We hiked up to the viewpoint looking out toward Israel. Apparently before Byzantine Christianity replaced the Nabateans (who originally built Petra) there was human sacrifice made by taking advantage of the hundreds of feet drop shear cliffs.

At the top we played the stringed fretless ute with a Bedouin underneath the Jordanian flag. On the way back down Nathan fed the orange peels to the Bedouin woman’s donkey and dad bought a small gift for his mother. After the long hot hike down, a stand was selling a litter of of bottled water for $4. We passed by the enormous Roman amphitheater (which was not excavated until the 1990′s). There were dozens of offers for donkey rides and camel rides which Mom and Dad easily dismissed even after Justin bargained them down by over 500%. Finally, we returned to the main area in front of the treasury, where Indiana Jones escapes from the earth quake which had swallowed the Holly Grail. We were amazed to see hundreds of visitors filling the area which had been all together vacant when we first arrived that morning. On the exhausting hike out from the canyon Mom and Dad agreed that Petra was more impressive than the pyramids of Egypt. However the recency of their experienced may have biased their opinion. This may be clarified if they take us to see the pyramids at Giza outside of Cairo.

Six liters of water, one large pizza, and five falafels later, we were beginning our recovery from the day’s events. It was an amazing experience but we will be glad to be back on the bus tomorrow morning toward the Red Sea, crossing back into Eliat, and catching the afternoon bus to our apartment in Jerusalem.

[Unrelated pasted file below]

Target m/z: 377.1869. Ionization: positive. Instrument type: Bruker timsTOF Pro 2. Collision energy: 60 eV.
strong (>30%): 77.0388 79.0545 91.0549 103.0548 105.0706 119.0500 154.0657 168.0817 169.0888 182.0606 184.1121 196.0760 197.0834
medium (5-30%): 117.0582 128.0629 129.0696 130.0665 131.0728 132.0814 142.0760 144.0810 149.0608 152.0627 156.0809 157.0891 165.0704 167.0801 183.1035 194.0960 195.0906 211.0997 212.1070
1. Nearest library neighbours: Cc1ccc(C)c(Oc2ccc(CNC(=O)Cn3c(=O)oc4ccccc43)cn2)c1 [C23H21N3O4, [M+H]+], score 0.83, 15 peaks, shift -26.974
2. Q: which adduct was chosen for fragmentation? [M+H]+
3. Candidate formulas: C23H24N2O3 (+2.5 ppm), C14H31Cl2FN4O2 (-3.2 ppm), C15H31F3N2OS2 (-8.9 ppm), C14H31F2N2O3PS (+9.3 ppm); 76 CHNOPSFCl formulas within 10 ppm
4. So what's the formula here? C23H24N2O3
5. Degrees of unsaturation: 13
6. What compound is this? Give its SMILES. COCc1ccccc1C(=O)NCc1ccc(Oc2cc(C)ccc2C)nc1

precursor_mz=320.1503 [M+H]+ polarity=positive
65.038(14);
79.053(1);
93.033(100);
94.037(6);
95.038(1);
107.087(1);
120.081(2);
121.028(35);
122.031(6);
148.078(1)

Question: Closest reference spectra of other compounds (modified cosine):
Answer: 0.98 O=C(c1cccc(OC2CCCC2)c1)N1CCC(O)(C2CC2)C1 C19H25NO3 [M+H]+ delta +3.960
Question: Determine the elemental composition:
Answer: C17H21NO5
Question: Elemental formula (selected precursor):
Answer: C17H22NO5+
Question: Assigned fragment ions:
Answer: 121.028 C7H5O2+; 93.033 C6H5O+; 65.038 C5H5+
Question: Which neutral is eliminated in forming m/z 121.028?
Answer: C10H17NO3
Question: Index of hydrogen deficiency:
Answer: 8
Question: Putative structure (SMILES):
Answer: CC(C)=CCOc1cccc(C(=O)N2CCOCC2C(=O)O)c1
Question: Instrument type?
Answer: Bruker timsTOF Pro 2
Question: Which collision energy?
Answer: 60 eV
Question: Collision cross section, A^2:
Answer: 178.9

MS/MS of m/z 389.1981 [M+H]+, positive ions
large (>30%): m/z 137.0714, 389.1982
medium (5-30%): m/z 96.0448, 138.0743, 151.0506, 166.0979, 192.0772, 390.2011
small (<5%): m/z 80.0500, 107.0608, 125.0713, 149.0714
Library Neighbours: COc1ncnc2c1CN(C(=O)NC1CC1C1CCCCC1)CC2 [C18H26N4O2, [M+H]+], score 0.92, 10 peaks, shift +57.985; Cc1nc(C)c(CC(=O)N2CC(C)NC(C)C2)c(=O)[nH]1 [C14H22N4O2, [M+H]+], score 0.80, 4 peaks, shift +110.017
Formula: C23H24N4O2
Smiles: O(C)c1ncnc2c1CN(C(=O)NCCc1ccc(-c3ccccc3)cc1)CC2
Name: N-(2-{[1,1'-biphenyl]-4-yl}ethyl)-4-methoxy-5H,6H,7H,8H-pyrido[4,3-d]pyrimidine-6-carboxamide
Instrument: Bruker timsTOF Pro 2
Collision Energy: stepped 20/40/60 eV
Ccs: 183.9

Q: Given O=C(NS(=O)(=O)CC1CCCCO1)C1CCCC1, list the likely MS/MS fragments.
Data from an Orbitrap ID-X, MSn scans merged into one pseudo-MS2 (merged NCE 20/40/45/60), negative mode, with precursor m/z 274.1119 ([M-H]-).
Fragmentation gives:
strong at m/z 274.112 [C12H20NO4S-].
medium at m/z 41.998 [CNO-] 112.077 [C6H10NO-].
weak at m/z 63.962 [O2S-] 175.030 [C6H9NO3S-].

About nathan

I have a fascinating story to tell you! But I'll just be a listener for now, as I'm not the greatest of story tellers...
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3 Responses to A lot of Eilat and Petra

  1. dad says:

    The media reports on how terrible the condition of the the West Bank is under so called “Israel Occupation”. Having now visited Jordan and also the West Bank, I was amazed at how much better off Arabs are on the West Bank under Israel, than the Arabs are in the state of Jordan. The media correctly reports that Arabs on the West Bank are worse off than others in Israel but neglects to mention how much worse the conditions are in Jordan or even Egypt. For example, Israel consumes an average of 35 gallons of water per capita each day. Palestinians in the West Bank average 21 gallons; Jordanians only 13. This shows in industry and agriculture. No wonder refugees in the region strive to arrive into Israel, even the West Bank, rather than Jordan or Egypt.

  2. jaywill78 says:

    Wow! Sweet blog! I have to try my own.

    What an awesome time we had in Israel. We were truly blessed to meet you all. Talk about an ‘interesting’ taxi ride. We really enjoyed Petra, and Jordan was quite the experience. I’ll have to put together a slideshow or something of our complete trip (even our day trip in Germany) and get it to you.

    You guys live quite the adventure! Please keep us updated on your activities, and whereabouts. Let us know what the Lord is doing with/in/through you guys. We hope to have another opportunity to meet you again (ojala), without the rush we were in. And yes, with a guitar and drumset close by!

  3. Steve says:

    We just came back from a visit to Petra and like you, were very impressed. We started a Petra website to show people how easy it is to gether efrom Israel.